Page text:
Wide receivers: Davante Adams [17] and Equanimeous St. Brown [19]. I like Adams on the outside because of what he can do on the edge in some of the variations. 

Tight ends: Jimmy Graham [80]. I like the possibility of Graham isolated on one side, specifically in the Red Zone.

Running backs: Aaron Jones [33] and Jamaal Williams [30]. When using 2 running backs in the past, I've gone with Danny Vitale as my second back, since that helps sell the possibility of a power run and also allowing us to use Vitale's skills as a pass catcher in passing situations. For this one, I really like the idea of getting the two main backs on the field at the same time. Jones' receiving ability has been well-documented, but Williams is better in that phase of the game than he gets credit for. This way also gets Williams superior pass protection back there for longer developing passes, and it opens up the threat of the run from either side of the formation, with either back.

What Could the Packers Do With This

Variation 1

This doesn't look all that different from the original play, but if you look at the route of Adams, you'll see the difference. The idea is a quick-hitter, but I'm not the biggest fan of how tightly-packed those two routes are. By slightly widening the route of Adams, we still get the quick-hitting ability and keep the edge open, while proving a little more space between those two curls. It makes it more difficult for the defender from one of the routes to jump under the route of another. It buys the offense an extra beat, which could make a big difference. 

Variation 2

The releases for Jones and Adams are the same, but then we hit the defense where they're leaning. We get Aaron Rodgers to pump fake to Adams. Have an eager defender looking to jump that curl? Not only does Adams cut to the edge and away from the curl, but Jones cuts up the field directly past that zone. Defender breaks hard, Adams cuts outside and Jones streaks into the part of the field the defender just vacated.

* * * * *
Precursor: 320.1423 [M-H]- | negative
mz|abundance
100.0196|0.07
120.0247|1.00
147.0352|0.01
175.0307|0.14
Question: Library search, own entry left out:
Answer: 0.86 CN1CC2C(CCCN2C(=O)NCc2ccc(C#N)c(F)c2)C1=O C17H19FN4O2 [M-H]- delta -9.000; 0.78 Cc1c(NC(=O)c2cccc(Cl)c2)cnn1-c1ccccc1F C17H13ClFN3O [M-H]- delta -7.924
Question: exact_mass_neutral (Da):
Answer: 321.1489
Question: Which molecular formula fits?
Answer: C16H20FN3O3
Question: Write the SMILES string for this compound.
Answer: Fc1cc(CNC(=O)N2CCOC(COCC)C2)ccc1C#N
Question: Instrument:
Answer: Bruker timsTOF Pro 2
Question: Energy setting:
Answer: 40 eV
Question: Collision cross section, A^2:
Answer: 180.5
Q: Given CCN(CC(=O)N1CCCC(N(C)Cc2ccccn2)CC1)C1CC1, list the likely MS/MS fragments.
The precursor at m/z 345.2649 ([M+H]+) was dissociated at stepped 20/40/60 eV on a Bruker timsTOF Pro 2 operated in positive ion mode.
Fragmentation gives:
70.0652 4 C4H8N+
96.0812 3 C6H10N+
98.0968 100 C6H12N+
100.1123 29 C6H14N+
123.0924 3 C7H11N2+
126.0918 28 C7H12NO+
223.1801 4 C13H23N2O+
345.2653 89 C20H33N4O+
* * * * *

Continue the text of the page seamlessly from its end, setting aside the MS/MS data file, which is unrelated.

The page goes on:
If we've got one safety to that side, it also puts him in a bind. Based on the traffic created, I believe he would drop wide to pick up Adams, leaving room for Jones up the seam.

Variation 3

Alright, let's push it a little. We're keeping the curl from St. Brown, but we're running it slightly shallower and more across the field. If that draws up the defense, Graham can get open on the post over the top. We also have Adams attacking the safety on his corner pattern, which should open up room underneath for Jones to operate in the flat.

Variation 4

Last but not least, we've got Graham running a fade from his isolated spot on the right. We've got the spacing on the right, but we're switching things up on the left. Graham is on the fade while Williams runs to the flat and cuts back towards the middle. Same general idea on that as we had on Variation 2 with Jones. This route doesn't even really depend on the defender biting. Just have the defender fall back slightly under Graham and Williams is available to be hit on the angle route. 

On this play, I'm wanting to hit Graham, but that's depending on the pre-snap read. If it's not favorable, I'm glancing to the left immediately post-snap to check coverage on Graham to determine whether Williams will be open. After that, I'm looking to St. Brown and Adams. If coverage is favorable on either of them, I'm getting rid of the ball quickly. If those routes aren't open, I'm using the information gathered from my initial look left to determine my next move. If it looked good, I'm looking to Williams. If it didn't, I'm looking to Jones.


Albums listened to: Anathallo - A Holiday At The Sea; The Black Keys - Let's Rock; The Head and The Heart - Living Mirage; James Blake - Assume Form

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Dusty Evely is a film analyst for Cheesehead TV. He can be heard talking about the Packers on Pack to the Future or Pack-A-Day Podcast. He can be found on Twitter at @DustyEvely or @All22Talk or email at [email protected].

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Fan friendly comments only: off Comments (5) This filter will hide comments which have ratio of 5 to 1 down-vote to up-vote.

Bearmeat's picture

Great stuff. Thanks!

Lare's picture

Thanks Dusty.

PatrickGB's picture

I think that any route that Adams or Graham runs this close to the end zone is going to get the attention of the safeties. That alone can help the others get open.

ejr450's picture

Thanks Dusty. I'm glad you made it through at least one variation before you were looking downfield. Don Coryell would be proud.

Dusty Evely's picture

All I'm trying to do every day is to make Don Coryell proud.